British Airways is the largest airline in the United Kingdom, with operations in more than 200 airports worldwide. The airline has found many ways to use the iPad to improve customer service and operational efficiency. The airline has created more than 40 cus­tom apps for over 17,000 iPads for its workforce that have transformed the way it does business.

Unforeseen disruptions can create long lines of passengers seeking flight information and rebooking. The FlightReact app used by British Airways mobi­lizes agents to scan a boarding pass, review the cus­tomer’s booking, look up alternate flight options, and rebook and reticket passengers—all within four min­utes. iBanner allows agents to identify passengers transferring onto a specific flight, while iTranslate enables staff to communicate easily with travelers speaking any language.

Inside the airport, iPads and iPhones communi­cate with low-energy wireless Bluetooth signals from iBeacon, notifying customers of Wi-Fi access, gate locations, and flight updates. Beyond the terminal, mobile apps are helping British Airways to improve the aircraft turnaround process. British Airways has more than 70 planes at London Heathrow Terminal, five turning around at once, and each requiring a team of around 30 people. To shorten and streamline this process can generate huge business benefits.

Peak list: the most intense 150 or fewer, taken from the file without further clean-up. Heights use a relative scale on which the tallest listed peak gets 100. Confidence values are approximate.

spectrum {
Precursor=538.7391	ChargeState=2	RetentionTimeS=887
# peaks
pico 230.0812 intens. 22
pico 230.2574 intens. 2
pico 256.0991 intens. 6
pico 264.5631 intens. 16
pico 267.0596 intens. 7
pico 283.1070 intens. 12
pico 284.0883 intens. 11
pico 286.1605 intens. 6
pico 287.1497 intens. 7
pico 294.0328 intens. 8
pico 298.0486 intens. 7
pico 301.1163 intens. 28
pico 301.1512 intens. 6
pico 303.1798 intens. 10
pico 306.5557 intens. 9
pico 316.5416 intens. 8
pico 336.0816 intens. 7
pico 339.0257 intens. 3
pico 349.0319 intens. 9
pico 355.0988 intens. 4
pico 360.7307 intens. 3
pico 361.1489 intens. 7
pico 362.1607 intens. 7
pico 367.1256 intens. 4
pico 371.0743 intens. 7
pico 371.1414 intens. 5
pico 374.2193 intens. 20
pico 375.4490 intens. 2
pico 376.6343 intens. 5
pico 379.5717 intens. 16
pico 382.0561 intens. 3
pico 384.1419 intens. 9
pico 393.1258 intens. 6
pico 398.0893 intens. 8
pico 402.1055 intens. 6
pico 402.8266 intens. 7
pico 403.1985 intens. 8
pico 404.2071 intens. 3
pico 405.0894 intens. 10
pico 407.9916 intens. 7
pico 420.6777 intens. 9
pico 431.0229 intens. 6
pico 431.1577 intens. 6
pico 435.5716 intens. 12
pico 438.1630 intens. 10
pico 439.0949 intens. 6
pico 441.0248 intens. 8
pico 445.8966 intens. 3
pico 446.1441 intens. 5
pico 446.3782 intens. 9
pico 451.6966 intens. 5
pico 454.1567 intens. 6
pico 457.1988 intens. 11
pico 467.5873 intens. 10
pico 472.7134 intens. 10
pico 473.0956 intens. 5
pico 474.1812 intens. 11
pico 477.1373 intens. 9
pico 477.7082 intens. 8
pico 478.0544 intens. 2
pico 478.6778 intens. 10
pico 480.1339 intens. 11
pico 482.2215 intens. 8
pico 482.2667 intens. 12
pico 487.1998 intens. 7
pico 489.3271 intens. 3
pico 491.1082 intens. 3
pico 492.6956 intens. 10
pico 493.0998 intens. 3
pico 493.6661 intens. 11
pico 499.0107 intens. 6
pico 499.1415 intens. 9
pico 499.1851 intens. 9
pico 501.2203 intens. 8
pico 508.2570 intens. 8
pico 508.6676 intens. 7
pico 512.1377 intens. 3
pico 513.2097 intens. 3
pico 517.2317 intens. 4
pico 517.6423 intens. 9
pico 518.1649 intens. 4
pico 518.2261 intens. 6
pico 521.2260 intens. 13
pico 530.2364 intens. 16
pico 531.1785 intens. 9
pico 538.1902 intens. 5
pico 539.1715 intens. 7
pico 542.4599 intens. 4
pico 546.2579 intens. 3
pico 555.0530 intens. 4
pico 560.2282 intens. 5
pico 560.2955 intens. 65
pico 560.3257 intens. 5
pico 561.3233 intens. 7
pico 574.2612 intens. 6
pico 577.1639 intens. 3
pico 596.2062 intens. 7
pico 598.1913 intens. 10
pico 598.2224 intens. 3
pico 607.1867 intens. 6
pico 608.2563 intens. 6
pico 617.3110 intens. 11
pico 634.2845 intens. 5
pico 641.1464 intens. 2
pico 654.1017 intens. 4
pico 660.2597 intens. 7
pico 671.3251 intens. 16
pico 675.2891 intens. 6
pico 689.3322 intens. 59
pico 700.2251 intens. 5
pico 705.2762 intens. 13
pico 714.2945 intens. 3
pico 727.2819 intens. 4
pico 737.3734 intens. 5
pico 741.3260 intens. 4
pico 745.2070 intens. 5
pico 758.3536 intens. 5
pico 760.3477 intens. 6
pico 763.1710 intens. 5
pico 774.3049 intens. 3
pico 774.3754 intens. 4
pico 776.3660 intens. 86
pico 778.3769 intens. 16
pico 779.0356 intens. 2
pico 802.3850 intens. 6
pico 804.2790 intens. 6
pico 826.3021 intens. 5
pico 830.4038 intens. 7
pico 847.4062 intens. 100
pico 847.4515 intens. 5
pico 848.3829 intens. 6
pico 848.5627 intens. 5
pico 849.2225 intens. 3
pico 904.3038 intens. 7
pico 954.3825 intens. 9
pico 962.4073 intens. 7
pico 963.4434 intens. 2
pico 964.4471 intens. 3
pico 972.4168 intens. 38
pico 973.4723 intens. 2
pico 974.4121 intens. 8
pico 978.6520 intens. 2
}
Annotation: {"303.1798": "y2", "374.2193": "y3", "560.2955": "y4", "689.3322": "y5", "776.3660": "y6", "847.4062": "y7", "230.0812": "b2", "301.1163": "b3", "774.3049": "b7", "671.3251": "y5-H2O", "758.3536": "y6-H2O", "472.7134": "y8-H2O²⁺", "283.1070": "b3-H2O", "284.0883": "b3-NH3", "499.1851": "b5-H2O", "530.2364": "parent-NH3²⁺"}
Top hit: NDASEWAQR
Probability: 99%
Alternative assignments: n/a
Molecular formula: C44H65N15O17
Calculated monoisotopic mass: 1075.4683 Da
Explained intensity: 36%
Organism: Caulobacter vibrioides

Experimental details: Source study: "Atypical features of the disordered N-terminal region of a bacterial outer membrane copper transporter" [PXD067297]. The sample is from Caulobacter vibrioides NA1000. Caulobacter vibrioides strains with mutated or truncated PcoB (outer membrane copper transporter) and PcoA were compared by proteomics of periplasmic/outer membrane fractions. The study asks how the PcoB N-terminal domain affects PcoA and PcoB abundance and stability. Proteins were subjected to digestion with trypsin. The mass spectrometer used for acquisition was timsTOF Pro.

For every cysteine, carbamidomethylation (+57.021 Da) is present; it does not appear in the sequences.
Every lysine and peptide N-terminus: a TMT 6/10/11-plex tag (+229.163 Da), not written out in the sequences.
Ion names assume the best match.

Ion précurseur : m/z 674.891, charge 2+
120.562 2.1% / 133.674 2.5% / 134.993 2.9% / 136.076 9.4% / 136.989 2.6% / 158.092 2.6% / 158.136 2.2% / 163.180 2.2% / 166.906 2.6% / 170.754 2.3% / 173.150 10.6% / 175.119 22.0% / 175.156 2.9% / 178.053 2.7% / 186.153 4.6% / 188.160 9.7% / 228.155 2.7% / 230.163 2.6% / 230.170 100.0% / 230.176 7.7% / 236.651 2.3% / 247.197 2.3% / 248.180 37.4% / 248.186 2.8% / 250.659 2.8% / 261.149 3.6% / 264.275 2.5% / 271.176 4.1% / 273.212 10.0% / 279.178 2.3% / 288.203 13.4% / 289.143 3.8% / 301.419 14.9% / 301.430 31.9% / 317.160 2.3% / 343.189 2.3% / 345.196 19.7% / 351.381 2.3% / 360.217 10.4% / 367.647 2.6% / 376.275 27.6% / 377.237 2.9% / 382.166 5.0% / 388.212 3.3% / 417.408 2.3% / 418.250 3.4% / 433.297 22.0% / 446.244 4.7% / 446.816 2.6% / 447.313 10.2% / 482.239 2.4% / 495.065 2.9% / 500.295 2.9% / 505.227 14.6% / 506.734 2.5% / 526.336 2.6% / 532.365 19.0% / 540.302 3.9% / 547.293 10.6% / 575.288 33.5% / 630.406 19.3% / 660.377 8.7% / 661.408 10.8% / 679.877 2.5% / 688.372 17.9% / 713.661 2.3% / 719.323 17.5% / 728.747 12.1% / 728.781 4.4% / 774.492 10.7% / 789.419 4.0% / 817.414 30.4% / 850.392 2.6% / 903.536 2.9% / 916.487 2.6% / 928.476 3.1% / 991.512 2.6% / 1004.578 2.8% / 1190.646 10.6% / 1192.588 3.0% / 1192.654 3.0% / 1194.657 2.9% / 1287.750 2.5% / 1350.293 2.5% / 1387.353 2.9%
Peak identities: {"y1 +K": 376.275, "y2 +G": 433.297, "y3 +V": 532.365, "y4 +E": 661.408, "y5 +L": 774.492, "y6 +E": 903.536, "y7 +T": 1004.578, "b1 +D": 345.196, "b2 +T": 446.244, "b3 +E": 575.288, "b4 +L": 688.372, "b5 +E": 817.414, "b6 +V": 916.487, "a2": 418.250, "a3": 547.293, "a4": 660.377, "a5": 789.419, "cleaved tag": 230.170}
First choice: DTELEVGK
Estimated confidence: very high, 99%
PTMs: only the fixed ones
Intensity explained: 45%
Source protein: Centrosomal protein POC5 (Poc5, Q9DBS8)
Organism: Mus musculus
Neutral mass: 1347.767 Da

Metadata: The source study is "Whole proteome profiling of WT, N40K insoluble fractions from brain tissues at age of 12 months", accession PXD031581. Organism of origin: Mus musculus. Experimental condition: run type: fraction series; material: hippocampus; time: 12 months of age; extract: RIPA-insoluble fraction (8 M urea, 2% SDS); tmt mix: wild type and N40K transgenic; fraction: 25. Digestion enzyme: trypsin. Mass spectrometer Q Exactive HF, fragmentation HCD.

Loading luggage and cargo onto an aircraft is one of the most complex parts of the turnaround pro­cess, requiring detailed communications between the turnaround manager (TRM), who coordinates and manages the services around the aircraft during departure and arrival, the offsite Centralized Load Control (CLC) team, and the pilot. With iPads run­ning the iLoad Direct app, turnaround managers are able to monitor the aircraft loading process and share data with pilots and back-office staff in real time. TRMs can receive and input real-time data about the aircraft load’s contents, weight, and distribution. These data are essential to help the pilot calculate the right amount of fuel and position the plane for take-off. By streamlining communications between the ground crew, the CLC team, and the pilot, iLoad Direct and iPad speed up the pace at which aircraft become airborne. These mobile tools have helped British Airways achieve an industry-leading bench­mark for aircraft turnaround.

In addition to facilitating managerial work, mobile devices are helping rank-and-file employees man­age their work lives more effectively. Shyft is one of several smartphone apps that allow workers to share information, make schedule changes, and report labor violations. Thousands of employees at chains like Starbucks and Old Navy are using these apps to view their schedules and swap shifts when they’ve got a scheduling conflict or need extra work.

Source: Laudon Kenneth C., Laudon Jane Price (2020), Management Information Systems: Managing the Digital Firm, Pearson; 16th edition.